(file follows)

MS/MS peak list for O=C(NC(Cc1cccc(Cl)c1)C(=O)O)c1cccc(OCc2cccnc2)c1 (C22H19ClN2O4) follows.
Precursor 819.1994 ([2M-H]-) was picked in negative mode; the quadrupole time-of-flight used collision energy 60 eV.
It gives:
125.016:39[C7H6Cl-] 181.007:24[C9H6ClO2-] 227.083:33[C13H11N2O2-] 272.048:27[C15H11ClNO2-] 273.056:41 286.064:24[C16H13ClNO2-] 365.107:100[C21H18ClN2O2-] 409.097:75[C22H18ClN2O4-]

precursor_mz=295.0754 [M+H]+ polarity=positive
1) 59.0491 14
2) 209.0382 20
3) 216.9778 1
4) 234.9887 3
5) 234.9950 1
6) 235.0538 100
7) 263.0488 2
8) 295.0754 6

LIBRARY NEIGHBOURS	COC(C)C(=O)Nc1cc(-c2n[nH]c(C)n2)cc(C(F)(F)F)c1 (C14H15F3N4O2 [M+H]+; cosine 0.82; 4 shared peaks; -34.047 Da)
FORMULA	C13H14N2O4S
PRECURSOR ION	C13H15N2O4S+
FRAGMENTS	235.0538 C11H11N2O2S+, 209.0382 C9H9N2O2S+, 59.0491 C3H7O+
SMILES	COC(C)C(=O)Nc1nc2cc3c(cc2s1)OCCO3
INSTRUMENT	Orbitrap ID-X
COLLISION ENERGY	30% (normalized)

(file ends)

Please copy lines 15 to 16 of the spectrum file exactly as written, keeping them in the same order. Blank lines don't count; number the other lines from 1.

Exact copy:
FORMULA	C13H14N2O4S
PRECURSOR ION	C13H15N2O4S+